August 22, 2013
In Defense Of Being A Slob
I am not a neat person. Never have been, and I doubt that will ever change. You can ask my mom; I’ve been a slob since day one. There is always a pile of dirty clothes, or a floor that needs sweeping at my house. Right now, since the new semester is starting next week, it is piles of art supplies and yarn everywhere.
A recent Good Morning America report suggests that being a slob just might be a good thing.
“Cleanliness is next to Godliness” is something I grew up hearing. Basically, that means that to be a good person, or a productive person, I needed to be a neat person. It was usually followed with “Everything has its place,” just before Mom slammed my closet door shut to hide the pile of clothing, shoes and band equipment.
Researchers at the University of Michigan decided to take on this idea of neatness by looking at a long-held principle of human honesty and productivity — keep your work area clean and you will be more likely to work your tail off, stay honest, be generous with your coworkers, and on and on.
“We were thinking about doing a paper showing how being tidy makes people kind of do the right thing,” psychologist Kathleen Vohs, said in a telephone interview. “And then we started challenging ourselves. Is there anything that goes along with a messy environment that could be good?”
Vohs and her colleagues conducted experiments in Holland and the US, to see if there were any benefits to being “untidy.” The researchers were surprised by their findings, which were published in the journal Psychological Science.
The results suggest that a messy work environment can bring out the creativity in a person, leading to the birth of bold, new ideas. This means that people with cluttered desks have an easier time thinking outside the box, or at least above the horizon of the office neat freaks.
The researchers caution that their results don’t mean “you can set a nitwit in front of a cluttered desk and end up with another Einstein.” No matter how much clutter is in an office, the person has to have an innate creativity to activate or it won’t work. The research does indicate, however, that a little clutter might set that creativity free.
“The environment doesn’t create something that isn’t already there,” Vohs said. “To the extent that you are creative, it pulls it out of you.”
There aren’t many studies on the effects of a messy desk, so there isn’t much to compare this research with. However, the team did involve a large number of participants from a wide range of ages.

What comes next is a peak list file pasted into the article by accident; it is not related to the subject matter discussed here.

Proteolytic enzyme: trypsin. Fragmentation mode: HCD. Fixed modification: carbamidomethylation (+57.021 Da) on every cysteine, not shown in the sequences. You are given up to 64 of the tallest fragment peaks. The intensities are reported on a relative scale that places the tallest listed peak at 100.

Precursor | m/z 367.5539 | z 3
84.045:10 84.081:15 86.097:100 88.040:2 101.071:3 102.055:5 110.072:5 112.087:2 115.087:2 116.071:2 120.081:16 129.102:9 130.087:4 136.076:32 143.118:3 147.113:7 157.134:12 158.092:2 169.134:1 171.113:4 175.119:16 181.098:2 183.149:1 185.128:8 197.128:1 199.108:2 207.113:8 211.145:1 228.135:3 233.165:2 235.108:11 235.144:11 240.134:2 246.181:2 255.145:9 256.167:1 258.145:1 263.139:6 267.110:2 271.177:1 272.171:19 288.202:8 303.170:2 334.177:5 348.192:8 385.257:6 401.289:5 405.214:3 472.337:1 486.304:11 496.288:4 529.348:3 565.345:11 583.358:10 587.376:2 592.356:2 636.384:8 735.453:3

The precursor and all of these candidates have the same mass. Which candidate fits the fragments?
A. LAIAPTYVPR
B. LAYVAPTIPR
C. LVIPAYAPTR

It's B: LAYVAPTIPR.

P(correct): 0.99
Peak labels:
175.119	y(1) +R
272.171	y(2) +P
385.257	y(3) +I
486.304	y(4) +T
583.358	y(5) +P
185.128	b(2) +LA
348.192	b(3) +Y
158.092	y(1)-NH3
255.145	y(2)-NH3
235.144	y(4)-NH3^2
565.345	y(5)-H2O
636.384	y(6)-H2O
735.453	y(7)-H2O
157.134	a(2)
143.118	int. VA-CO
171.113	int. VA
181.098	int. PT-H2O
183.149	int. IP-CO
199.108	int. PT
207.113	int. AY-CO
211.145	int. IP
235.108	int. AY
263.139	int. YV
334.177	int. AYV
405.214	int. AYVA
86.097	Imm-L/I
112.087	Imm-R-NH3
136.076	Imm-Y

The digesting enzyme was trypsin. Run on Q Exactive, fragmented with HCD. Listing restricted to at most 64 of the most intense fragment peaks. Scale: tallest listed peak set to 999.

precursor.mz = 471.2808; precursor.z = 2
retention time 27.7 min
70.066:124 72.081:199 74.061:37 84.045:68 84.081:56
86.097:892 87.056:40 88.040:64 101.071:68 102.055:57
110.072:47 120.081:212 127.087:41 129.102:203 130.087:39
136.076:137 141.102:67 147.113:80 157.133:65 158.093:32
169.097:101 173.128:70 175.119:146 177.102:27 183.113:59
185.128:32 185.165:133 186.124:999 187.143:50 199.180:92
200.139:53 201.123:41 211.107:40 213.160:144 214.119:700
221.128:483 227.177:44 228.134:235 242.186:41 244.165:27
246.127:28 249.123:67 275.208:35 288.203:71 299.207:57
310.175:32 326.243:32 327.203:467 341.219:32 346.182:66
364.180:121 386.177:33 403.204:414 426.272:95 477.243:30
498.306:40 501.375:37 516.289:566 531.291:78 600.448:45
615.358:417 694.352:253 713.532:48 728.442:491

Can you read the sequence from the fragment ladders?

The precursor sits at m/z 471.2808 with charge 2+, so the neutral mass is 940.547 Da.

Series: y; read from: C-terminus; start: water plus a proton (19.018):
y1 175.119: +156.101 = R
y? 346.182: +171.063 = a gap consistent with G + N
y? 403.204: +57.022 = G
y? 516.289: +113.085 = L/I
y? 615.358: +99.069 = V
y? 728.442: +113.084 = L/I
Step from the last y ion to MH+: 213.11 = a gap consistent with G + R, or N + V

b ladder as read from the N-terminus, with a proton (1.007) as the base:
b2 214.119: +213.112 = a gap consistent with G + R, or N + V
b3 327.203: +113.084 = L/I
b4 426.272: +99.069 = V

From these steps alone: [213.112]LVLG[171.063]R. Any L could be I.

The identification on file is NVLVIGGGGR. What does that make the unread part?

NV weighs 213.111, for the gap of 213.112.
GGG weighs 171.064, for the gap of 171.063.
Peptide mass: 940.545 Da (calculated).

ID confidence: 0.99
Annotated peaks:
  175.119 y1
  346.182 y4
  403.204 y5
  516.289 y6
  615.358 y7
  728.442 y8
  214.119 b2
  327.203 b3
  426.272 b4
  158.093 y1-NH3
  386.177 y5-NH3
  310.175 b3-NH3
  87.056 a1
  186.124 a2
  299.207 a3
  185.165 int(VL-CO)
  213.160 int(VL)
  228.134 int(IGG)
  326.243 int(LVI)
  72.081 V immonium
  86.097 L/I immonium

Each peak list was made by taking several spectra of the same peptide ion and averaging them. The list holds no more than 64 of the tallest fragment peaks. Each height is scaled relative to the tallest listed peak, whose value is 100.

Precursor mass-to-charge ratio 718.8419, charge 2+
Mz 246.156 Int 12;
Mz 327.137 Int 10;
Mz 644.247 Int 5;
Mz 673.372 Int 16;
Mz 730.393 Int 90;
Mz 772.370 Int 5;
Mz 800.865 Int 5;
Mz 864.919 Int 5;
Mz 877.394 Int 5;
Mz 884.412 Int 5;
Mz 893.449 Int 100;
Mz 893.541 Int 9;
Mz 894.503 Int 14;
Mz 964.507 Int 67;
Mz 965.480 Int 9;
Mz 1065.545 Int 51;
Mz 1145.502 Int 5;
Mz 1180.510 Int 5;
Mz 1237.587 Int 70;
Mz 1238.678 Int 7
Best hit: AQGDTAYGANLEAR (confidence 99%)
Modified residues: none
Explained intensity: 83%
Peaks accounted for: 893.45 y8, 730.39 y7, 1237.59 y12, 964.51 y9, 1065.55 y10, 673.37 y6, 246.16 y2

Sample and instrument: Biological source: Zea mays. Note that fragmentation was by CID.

The results indicate that the “broken windows theory” of sociology is not entirely right. Vohs and her companions say that this theory “posits that minor signs of disorder can cause much bigger consequences, such as delinquency and criminality.” Their research suggests otherwise — that instead, messy environments leave people free to be creative, not criminals.
“Orderly environments would encourage adherence to social convention and overall conservatism, whereas disorderly environments would encourage people to seek novelty and unconventional routes.”
“Our findings imply that varying the environment can be an effective way to shape behavior.”
The team conducted three experiments. Participants were assigned tasks while seated in a neat, orderly office, or in an office that was identical in every way except that it was filled with clutter – papers on the floor and stacks of files on the desk.
The first experiment tested 34 Dutch students to see if the neatness of the room had any effect on their generosity and sense of needing to do the right thing. For example, at the end of the experiment, the students were asked to contribute to a worthy cause.
Only 47 percent of the students in the disorderly room contributed, while 82 percent of the students in the orderly room did. These same students were offered a treat – an apple or a piece of candy. The orderly room students were three times more likely to choose the apple. The researchers say the moral of this story is orderliness brings out a need to do the right thing.
The second experiment, also in Holland, asked the participants to come up with new uses for ping-pong balls to help a manufacturer.
“Participants in the disorderly room generated more highly creative ideas than did participants in the orderly room,” the study said.
Experiment number three happened in the US, where 188 adults were asked to pick from a list of options to be added to a restaurant’s menu. The people who worked in the orderly office were far more likely to pick a healthy option than the people in the disorderly room.
The research team calls their results “robust” — meaning that there is little doubt that the environment directly influenced the behavior.
“Disorderly environments seem to inspire breaking free of tradition, which can produce fresh insights,” the researchers concluded. “Orderly environments, in contrast, encourage convention and playing it safe.”
Vohs says something good can come from either environment — a neat workspace may help one individual walk the straight and narrow, while a cluttered space may help someone else to figure out a new way to keep from walking at all.
I’m not sure that they answered Einstein’s famous question, “If a cluttered desk is a sign of a cluttered mind, of what, then, is an empty desk a sign?” But I do know that Einstein was a slob, and one of the most creative minds of our times.
What’s the takeaway message here? For me that’s easy. I now have scientific proof that being a slob is a good thing, so I’m not going to start cleaning any time soon.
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